If you’re stuck with iron pills, you might wonder whether you really have to take them every day. In fact, there’s a possible rationale for skipping every second day, because your ability to absorb iron is suppressed for about 24 hours following a high dose. So, in a companion study to the patch one, the same researchers had a third group of 16 runners take the same 325-milligram dose of ferrous sulphate every second day and compared their results to the pill-every-day group from the patch study.
In this case, the results in the two groups were nearly identical, even though the alternate-day group only took half as much iron. Both groups increased their ferritin levels by about 60 percent:
And if saving money on your iron supplements isn’t incentive enough, the alternate-day group only had one report of GI symptoms. That makes it more likely that athletes will stick with their supplementation plan in the real world.
Get a Shot
In the third study, published in Applied Physiology, Nutrition, and Metabolism, Peeling and his colleagues examine the nuclear option. For athletes with iron problems, you typically start by trying to fix it with dietary changes, then you progress to oral supplements. But in particularly serious or recalcitrant cases, you can directly inject iron either intravenously or into the muscle.
The new study is a retrospective analysis of 16 athletes from the Western Australian Institute of Sport, who received a total of 22 intravenous injections of 1,000 milligrams of iron (in the form of ferric carboxymaltose) in recent years. What the researchers were interested in was how well the injections worked and how long their effects lasted. Since the athletes at the sports institute received regular blood testing, the researchers were able to track the effects for as long as two and a half years after the injection.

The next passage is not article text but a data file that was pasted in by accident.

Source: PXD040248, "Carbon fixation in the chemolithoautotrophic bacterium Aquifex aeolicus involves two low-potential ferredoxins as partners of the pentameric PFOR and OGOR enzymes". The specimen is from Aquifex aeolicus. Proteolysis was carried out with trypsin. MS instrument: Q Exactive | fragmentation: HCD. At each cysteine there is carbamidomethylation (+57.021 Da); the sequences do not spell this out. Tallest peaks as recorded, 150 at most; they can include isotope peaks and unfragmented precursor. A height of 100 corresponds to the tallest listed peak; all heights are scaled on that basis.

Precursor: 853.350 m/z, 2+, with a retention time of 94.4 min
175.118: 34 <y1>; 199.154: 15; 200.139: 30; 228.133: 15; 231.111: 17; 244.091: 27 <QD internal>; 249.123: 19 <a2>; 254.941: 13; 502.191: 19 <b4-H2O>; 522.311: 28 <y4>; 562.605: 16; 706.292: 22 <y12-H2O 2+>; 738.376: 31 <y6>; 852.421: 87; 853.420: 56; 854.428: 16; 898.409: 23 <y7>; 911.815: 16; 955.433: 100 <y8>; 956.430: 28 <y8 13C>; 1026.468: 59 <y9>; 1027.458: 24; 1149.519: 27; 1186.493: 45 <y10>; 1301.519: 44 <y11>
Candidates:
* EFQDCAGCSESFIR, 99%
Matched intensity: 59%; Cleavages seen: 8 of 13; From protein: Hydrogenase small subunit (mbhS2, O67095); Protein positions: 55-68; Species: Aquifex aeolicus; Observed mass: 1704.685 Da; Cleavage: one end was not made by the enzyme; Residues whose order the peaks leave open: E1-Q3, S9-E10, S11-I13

The basic finding is that your mileage may vary. Ferritin levels rose sharply in some athletes and modestly in others, and they dropped quickly in some and slowly in others. Those who received more than one injection seemed to have similar results each time, which suggests that individual differences, rather than mere random variation, explain the divergent results.
Here’s what the overall data looked like, showing the decay of ferritin levels for up to 1,000 days following the initial injection. Each thin line represents a different athlete:
The main advice that Peeling and his colleagues extracted from this data is that athletes who receive an intravenous iron injection should get their iron levels tested one month after the injection to see how much their iron stores increased, and then they should get tested again six months after the injection to see how fast their levels are decaying. That time frame should be sufficient to catch even the poorest responders before they slip back into serious deficiency.
In practice, very, very few of us will ever get an iron injection, and those who do will (hopefully) get it under the close supervision of an experienced sports-medicine physician. Until patches prove themselves, the rest of us will have to make do with oral supplements—if we need anything at all, that is. Sometimes, much as we hate to admit it, a bad race is simply a bad race.